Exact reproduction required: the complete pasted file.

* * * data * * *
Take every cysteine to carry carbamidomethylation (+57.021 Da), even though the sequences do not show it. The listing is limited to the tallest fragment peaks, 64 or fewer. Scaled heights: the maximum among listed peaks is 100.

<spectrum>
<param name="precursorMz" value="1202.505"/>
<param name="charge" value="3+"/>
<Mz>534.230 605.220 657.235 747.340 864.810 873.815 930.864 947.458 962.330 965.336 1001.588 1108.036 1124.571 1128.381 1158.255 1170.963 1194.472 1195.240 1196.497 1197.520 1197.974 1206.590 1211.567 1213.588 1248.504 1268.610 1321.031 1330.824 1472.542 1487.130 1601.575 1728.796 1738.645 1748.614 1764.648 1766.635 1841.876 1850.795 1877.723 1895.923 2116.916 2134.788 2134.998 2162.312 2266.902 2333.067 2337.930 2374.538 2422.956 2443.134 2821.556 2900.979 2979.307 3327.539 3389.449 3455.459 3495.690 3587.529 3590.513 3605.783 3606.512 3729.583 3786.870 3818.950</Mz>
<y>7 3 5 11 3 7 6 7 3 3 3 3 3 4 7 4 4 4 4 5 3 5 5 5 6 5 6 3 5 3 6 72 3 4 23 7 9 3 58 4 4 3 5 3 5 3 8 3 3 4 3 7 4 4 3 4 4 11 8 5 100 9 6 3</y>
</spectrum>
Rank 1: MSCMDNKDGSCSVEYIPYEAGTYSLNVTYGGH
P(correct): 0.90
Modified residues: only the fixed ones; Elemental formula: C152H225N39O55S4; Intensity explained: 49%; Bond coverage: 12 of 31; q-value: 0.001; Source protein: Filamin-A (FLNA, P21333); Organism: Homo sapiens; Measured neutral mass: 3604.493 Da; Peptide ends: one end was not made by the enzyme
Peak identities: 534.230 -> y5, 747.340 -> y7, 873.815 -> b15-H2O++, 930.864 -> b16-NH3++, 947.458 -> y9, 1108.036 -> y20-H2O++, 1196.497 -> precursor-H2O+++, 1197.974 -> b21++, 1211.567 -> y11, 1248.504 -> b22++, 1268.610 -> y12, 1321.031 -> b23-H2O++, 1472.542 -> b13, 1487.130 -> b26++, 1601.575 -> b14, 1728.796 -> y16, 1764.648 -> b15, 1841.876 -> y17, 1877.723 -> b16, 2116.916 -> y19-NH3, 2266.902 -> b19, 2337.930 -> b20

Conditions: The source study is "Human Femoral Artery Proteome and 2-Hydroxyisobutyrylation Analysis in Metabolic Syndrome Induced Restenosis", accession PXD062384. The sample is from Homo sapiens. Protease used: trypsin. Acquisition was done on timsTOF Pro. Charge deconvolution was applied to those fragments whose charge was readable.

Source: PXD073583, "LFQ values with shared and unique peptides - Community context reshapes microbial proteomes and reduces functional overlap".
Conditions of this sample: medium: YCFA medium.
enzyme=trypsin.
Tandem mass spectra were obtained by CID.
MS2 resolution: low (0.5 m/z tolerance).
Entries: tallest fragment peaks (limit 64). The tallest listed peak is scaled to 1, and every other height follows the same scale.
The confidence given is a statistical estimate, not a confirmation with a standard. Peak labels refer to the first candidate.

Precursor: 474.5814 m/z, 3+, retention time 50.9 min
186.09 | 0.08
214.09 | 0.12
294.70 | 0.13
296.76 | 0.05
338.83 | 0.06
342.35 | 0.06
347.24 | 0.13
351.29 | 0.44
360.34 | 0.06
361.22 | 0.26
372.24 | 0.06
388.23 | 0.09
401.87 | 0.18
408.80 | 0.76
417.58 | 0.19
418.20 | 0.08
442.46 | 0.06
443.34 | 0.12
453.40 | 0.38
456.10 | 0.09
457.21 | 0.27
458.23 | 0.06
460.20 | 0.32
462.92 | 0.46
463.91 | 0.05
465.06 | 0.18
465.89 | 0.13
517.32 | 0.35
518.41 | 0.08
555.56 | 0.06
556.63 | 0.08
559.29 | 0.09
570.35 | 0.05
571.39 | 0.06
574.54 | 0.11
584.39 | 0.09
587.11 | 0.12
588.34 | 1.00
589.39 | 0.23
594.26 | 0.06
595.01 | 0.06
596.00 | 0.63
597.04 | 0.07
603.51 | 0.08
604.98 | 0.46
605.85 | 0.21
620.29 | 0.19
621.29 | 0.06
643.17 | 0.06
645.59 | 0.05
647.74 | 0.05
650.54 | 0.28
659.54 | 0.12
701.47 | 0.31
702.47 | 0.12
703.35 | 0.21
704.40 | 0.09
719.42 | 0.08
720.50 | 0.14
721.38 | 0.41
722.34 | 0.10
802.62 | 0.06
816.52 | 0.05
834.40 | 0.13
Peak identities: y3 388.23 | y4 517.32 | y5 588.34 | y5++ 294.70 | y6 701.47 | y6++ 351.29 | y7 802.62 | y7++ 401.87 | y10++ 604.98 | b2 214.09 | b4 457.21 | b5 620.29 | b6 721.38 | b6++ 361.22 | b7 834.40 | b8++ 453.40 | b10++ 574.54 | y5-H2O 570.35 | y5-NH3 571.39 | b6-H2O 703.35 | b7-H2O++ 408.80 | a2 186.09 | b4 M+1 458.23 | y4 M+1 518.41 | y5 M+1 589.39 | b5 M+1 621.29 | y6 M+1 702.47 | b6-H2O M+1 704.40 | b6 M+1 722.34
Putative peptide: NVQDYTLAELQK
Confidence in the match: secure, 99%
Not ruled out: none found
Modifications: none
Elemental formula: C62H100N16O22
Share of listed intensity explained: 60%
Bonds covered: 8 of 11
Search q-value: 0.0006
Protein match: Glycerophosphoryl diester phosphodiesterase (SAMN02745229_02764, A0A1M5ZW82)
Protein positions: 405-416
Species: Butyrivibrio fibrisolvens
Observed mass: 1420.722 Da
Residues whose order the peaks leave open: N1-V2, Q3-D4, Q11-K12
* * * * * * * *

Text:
Take every cysteine to carry carbamidomethylation (+57.021 Da), even though the sequences do not show it. The listing is limited to the tallest fragment peaks, 64 or fewer. Scaled heights: the maximum among listed peaks is 100.

<spectrum>
<param name="precursorMz" value="1202.505"/>
<param name="charge" value="3+"/>
<Mz>534.230 605.220 657.235 747.340 864.810 873.815 930.864 947.458 962.330 965.336 1001.588 1108.036 1124.571 1128.381 1158.255 1170.963 1194.472 1195.240 1196.497 1197.520 1197.974 1206.590 1211.567 1213.588 1248.504 1268.610 1321.031 1330.824 1472.542 1487.130 1601.575 1728.796 1738.645 1748.614 1764.648 1766.635 1841.876 1850.795 1877.723 1895.923 2116.916 2134.788 2134.998 2162.312 2266.902 2333.067 2337.930 2374.538 2422.956 2443.134 2821.556 2900.979 2979.307 3327.539 3389.449 3455.459 3495.690 3587.529 3590.513 3605.783 3606.512 3729.583 3786.870 3818.950</Mz>
<y>7 3 5 11 3 7 6 7 3 3 3 3 3 4 7 4 4 4 4 5 3 5 5 5 6 5 6 3 5 3 6 72 3 4 23 7 9 3 58 4 4 3 5 3 5 3 8 3 3 4 3 7 4 4 3 4 4 11 8 5 100 9 6 3</y>
</spectrum>
Rank 1: MSCMDNKDGSCSVEYIPYEAGTYSLNVTYGGH
P(correct): 0.90
Modified residues: only the fixed ones; Elemental formula: C152H225N39O55S4; Intensity explained: 49%; Bond coverage: 12 of 31; q-value: 0.001; Source protein: Filamin-A (FLNA, P21333); Organism: Homo sapiens; Measured neutral mass: 3604.493 Da; Peptide ends: one end was not made by the enzyme
Peak identities: 534.230 -> y5, 747.340 -> y7, 873.815 -> b15-H2O++, 930.864 -> b16-NH3++, 947.458 -> y9, 1108.036 -> y20-H2O++, 1196.497 -> precursor-H2O+++, 1197.974 -> b21++, 1211.567 -> y11, 1248.504 -> b22++, 1268.610 -> y12, 1321.031 -> b23-H2O++, 1472.542 -> b13, 1487.130 -> b26++, 1601.575 -> b14, 1728.796 -> y16, 1764.648 -> b15, 1841.876 -> y17, 1877.723 -> b16, 2116.916 -> y19-NH3, 2266.902 -> b19, 2337.930 -> b20

Conditions: The source study is "Human Femoral Artery Proteome and 2-Hydroxyisobutyrylation Analysis in Metabolic Syndrome Induced Restenosis", accession PXD062384. The sample is from Homo sapiens. Protease used: trypsin. Acquisition was done on timsTOF Pro. Charge deconvolution was applied to those fragments whose charge was readable.

Source: PXD073583, "LFQ values with shared and unique peptides - Community context reshapes microbial proteomes and reduces functional overlap".
Conditions of this sample: medium: YCFA medium.
enzyme=trypsin.
Tandem mass spectra were obtained by CID.
MS2 resolution: low (0.5 m/z tolerance).
Entries: tallest fragment peaks (limit 64). The tallest listed peak is scaled to 1, and every other height follows the same scale.
The confidence given is a statistical estimate, not a confirmation with a standard. Peak labels refer to the first candidate.

Precursor: 474.5814 m/z, 3+, retention time 50.9 min
186.09 | 0.08
214.09 | 0.12
294.70 | 0.13
296.76 | 0.05
338.83 | 0.06
342.35 | 0.06
347.24 | 0.13
351.29 | 0.44
360.34 | 0.06
361.22 | 0.26
372.24 | 0.06
388.23 | 0.09
401.87 | 0.18
408.80 | 0.76
417.58 | 0.19
418.20 | 0.08
442.46 | 0.06
443.34 | 0.12
453.40 | 0.38
456.10 | 0.09
457.21 | 0.27
458.23 | 0.06
460.20 | 0.32
462.92 | 0.46
463.91 | 0.05
465.06 | 0.18
465.89 | 0.13
517.32 | 0.35
518.41 | 0.08
555.56 | 0.06
556.63 | 0.08
559.29 | 0.09
570.35 | 0.05
571.39 | 0.06
574.54 | 0.11
584.39 | 0.09
587.11 | 0.12
588.34 | 1.00
589.39 | 0.23
594.26 | 0.06
595.01 | 0.06
596.00 | 0.63
597.04 | 0.07
603.51 | 0.08
604.98 | 0.46
605.85 | 0.21
620.29 | 0.19
621.29 | 0.06
643.17 | 0.06
645.59 | 0.05
647.74 | 0.05
650.54 | 0.28
659.54 | 0.12
701.47 | 0.31
702.47 | 0.12
703.35 | 0.21
704.40 | 0.09
719.42 | 0.08
720.50 | 0.14
721.38 | 0.41
722.34 | 0.10
802.62 | 0.06
816.52 | 0.05
834.40 | 0.13
Peak identities: y3 388.23 | y4 517.32 | y5 588.34 | y5++ 294.70 | y6 701.47 | y6++ 351.29 | y7 802.62 | y7++ 401.87 | y10++ 604.98 | b2 214.09 | b4 457.21 | b5 620.29 | b6 721.38 | b6++ 361.22 | b7 834.40 | b8++ 453.40 | b10++ 574.54 | y5-H2O 570.35 | y5-NH3 571.39 | b6-H2O 703.35 | b7-H2O++ 408.80 | a2 186.09 | b4 M+1 458.23 | y4 M+1 518.41 | y5 M+1 589.39 | b5 M+1 621.29 | y6 M+1 702.47 | b6-H2O M+1 704.40 | b6 M+1 722.34
Putative peptide: NVQDYTLAELQK
Confidence in the match: secure, 99%
Not ruled out: none found
Modifications: none
Elemental formula: C62H100N16O22
Share of listed intensity explained: 60%
Bonds covered: 8 of 11
Search q-value: 0.0006
Protein match: Glycerophosphoryl diester phosphodiesterase (SAMN02745229_02764, A0A1M5ZW82)
Protein positions: 405-416
Species: Butyrivibrio fibrisolvens
Observed mass: 1420.722 Da
Residues whose order the peaks leave open: N1-V2, Q3-D4, Q11-K12